With Pride Month concluding yesterday, and highlighting issues for LGBTQ+ employees, Andrea Talreja, Head of HR at iGaming affiliate QiH Group, addresses what employers should do to make their workplace as safe and understanding as possible all year long.

It may seem that in today’s world, we’ve come a long way and are now fully accepting of the idea that love comes in a variety of forms. But all one has to do is read the comments section on just about any article, social media site, app, etc, to see that’s not true. 

The European Union Agency for Fundamental Rights suggests that 50 per cent of LGBTQ people may have suffered hate speech or hate crime simply for being who they are. 

Sadly, even in 2024, we are still a long way from achieving the ideals that Pride Month promotes. As an example, I remember talking about my sister’s wedding at the school gates and feeling that the pause in conversation was just a moment too long when I mentioned how beautiful both brides were. 

And most recently, there’s still an initial look of confusion on the faces of adults and children alike when my daughters say their cousin has two mothers – because this still isn’t considered ‘the norm’.

A lack of acceptance is very hard to define, as often, it’s people’s body language rather than what they explicitly say that alerts us to an issue. But it is within our control as business leaders to play our part in making sure that eventually, these reactions are a thing of the past.

Defined by culture

As employers and HR leaders, the key role we play in supporting LGBTQ+ employees in the workplace is defined by our culture at work. All businesses should encourage each individual member of the team to show up to work as their true authentic self. This should allow people to perform at their highest level, as a result of feeling comfortable in their own skin – but more importantly, it can help ensure a safe work environment when we facilitate this kind of culture.

When we as individuals feel safe and supported to express our true identity in the workplace, we experience higher levels of job satisfaction, mental health, and overall happiness. 

When people feel they can express their true selves without fear of judgment or discrimination, they are more likely to be engaged, motivated, and committed to their work. When this sense of authenticity permeates throughout the company culture and day-to-day work environment, that’s when you achieve a real sense of belonging and inclusion, which we know can significantly enhance employee engagement and productivity. 

I believe this is especially important for young LGBTQ+ people in the workplace, as it mitigates the stress and anxiety that often accompany the challenges of navigating one’s identity in the work environment. This will then allow them to focus more on their work goals and career development, rather than on managing the pressures of potential discrimination or exclusion.

Extending beyond this one facet of an inclusive work culture, a diverse workplace attracts a broader range of talent and perspectives, driving innovation and creativity, which is incredibly important for us as a scale-up business. At QiH, we showcase this on the walls of our office, along with our core values. We explicitly state that our expectation of everyone on the team is to ‘Respect, Understand, and Help Each Other’. We inherently value diversity and inclusion within the business; not just because it’s the right thing to do, but because we know we can see the benefits of operating this way.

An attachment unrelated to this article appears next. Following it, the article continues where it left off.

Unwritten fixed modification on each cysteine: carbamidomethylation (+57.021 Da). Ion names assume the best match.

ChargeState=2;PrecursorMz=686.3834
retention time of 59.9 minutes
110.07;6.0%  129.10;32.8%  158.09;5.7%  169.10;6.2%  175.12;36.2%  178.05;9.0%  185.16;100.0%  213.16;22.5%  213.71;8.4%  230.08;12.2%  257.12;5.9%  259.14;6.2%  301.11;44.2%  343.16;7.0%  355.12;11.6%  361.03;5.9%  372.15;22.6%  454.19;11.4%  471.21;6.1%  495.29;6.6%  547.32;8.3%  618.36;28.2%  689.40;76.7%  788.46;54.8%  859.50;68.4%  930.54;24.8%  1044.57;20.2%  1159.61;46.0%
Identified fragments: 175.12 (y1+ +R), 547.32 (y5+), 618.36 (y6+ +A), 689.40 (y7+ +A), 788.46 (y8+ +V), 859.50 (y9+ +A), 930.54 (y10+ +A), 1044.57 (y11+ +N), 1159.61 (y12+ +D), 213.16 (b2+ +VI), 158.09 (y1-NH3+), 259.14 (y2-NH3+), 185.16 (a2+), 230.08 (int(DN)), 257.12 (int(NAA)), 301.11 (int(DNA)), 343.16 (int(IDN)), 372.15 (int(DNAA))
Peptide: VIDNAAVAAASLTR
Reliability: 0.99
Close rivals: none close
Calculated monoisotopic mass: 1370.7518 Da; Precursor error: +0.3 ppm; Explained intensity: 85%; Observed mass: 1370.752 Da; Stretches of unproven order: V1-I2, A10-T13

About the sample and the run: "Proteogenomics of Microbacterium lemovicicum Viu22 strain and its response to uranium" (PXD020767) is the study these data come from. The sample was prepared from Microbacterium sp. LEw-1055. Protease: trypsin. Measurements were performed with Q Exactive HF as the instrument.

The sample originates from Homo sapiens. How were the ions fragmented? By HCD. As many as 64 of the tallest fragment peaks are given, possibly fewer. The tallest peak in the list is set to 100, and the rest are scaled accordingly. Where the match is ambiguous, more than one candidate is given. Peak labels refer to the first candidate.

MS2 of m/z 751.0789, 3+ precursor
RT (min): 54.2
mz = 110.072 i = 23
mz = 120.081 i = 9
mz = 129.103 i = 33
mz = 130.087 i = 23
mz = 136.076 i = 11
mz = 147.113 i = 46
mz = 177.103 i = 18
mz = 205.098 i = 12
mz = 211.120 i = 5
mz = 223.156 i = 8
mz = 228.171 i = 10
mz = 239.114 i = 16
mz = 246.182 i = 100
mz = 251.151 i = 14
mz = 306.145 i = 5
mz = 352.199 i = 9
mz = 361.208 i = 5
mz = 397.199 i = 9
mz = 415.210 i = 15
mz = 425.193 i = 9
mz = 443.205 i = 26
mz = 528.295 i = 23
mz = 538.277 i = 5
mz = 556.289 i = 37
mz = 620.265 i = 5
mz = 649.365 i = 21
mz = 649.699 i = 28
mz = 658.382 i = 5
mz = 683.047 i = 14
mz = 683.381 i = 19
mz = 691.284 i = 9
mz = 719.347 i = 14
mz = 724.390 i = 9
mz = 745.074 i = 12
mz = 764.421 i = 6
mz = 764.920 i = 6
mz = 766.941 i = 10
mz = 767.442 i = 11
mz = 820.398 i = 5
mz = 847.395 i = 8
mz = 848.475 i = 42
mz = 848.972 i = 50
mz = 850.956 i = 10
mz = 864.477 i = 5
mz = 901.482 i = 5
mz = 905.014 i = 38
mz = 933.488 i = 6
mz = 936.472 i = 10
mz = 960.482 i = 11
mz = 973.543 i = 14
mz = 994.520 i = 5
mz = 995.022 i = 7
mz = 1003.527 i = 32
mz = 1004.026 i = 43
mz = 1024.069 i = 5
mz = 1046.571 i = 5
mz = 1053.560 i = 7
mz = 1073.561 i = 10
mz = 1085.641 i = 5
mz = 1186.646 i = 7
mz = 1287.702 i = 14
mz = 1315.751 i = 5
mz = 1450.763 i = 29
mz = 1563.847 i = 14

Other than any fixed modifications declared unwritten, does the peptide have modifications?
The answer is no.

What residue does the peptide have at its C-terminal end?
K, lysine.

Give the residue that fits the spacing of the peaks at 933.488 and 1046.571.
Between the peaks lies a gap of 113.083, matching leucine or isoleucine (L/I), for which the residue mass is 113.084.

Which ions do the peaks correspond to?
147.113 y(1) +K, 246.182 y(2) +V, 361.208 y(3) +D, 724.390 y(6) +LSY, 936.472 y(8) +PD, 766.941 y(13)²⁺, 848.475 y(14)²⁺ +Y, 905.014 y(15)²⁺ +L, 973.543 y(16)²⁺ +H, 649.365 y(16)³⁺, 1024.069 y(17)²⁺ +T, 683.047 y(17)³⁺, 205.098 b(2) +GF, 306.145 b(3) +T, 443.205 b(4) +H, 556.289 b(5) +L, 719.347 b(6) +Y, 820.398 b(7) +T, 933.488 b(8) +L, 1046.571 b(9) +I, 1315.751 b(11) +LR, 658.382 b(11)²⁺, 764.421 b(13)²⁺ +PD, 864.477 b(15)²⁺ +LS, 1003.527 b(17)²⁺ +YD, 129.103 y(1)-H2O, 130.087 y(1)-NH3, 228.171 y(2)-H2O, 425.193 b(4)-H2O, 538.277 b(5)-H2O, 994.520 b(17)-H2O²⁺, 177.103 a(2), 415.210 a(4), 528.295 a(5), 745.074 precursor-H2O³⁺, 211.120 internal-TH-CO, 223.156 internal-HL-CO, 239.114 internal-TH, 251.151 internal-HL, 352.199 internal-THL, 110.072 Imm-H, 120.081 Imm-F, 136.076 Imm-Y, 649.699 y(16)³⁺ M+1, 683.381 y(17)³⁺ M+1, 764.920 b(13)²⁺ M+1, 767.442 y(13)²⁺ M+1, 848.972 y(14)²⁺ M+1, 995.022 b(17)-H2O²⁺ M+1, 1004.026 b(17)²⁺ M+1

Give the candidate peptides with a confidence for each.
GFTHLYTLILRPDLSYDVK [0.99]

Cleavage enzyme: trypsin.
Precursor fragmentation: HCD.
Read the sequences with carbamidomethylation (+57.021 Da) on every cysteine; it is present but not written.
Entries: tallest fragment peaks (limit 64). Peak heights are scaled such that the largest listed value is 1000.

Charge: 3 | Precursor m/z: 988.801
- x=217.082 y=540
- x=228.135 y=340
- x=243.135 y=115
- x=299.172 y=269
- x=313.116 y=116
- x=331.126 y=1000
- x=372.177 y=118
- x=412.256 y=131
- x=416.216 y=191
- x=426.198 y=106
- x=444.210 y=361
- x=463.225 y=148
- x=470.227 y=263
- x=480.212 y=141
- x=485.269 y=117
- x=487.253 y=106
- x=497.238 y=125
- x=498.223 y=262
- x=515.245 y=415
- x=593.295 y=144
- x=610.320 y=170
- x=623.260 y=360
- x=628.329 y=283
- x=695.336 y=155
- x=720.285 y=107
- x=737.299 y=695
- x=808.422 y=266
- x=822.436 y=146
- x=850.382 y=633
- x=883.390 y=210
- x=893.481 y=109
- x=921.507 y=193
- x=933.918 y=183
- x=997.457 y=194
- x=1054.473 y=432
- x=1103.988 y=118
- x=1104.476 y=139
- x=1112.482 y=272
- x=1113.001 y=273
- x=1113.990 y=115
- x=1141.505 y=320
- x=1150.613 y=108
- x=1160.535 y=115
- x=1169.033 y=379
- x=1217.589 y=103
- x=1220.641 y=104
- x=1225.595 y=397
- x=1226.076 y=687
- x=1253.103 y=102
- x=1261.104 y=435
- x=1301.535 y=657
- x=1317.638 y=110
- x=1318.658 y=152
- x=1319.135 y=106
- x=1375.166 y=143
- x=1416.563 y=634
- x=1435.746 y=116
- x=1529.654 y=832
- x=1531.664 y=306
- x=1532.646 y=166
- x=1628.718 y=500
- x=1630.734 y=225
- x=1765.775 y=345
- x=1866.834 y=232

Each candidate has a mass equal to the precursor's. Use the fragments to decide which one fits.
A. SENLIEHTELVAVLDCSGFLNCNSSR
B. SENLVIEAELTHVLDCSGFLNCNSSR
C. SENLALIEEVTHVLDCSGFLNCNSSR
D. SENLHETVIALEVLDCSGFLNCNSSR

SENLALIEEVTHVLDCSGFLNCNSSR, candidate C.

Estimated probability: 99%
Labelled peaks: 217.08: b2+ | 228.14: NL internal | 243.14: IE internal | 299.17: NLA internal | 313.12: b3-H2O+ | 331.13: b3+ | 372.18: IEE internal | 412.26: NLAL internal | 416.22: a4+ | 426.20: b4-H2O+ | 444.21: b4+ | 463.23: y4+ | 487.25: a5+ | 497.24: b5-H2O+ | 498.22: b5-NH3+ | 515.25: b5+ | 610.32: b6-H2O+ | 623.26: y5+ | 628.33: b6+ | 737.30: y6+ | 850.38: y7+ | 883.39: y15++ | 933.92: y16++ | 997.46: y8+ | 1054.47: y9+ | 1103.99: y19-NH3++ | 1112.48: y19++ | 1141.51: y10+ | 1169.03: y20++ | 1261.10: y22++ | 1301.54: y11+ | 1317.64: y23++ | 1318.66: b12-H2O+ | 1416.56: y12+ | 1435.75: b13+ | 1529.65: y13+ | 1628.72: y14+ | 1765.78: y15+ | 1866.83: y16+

Diverse perspectives and ideas are more likely to surface in an inclusive environment where everyone feels valued and heard. As we as a business are growing and facing new challenges, having this diversity of thought can lead to better problem-solving and more innovative solutions.

A culture of authenticity attracts top talent, as prospective employees are increasingly seeking workplaces where they can be themselves and thrive.

Actions > words

It is one thing claiming to be an accepting and diverse company, but then you have to actually put this into practice. Equality and diversity training is important for all employees, to ensure they understand as much as possible on how to approach such issues, and they should always be encouraged to keep an open mind. Training materials will ultimately create a far better understanding of LGBTQ+ identities and the challenges that come with them.

Employees should also be aware they have the opportunity to share their personal experiences, which will in turn help the employer be appreciative and understanding of those issues.

Resources should be provided so that employees can organise educational events. If you’re a smaller company, you may benefit from joining a local LGBTQ+ professional network.

It is also important to consider how to leverage role models and leaders in your business based on their experience and personality traits. Individuals can be mentors to other employees who may at times wish to confide in them about issues they are experiencing.

Pride Month offers a fantastic opportunity for people from the LGBTQ+ community to talk about how their experiences have impacted on them, providing they feel comfortable speaking on the topic. That does not mean though that this issue should only be considered during Pride Month, because for members of the LGBTQ+ community, these issues will always be a part of their everyday lives.

Another important thing to remember is that it is the responsibility of all employees to make sure members of the team who identify as LGBTQ+ feel safe and supported in their work. It should not just be down to LGBTQ+ employees to address these issues themselves, and it is a team effort that will make sure progress is made, step by step.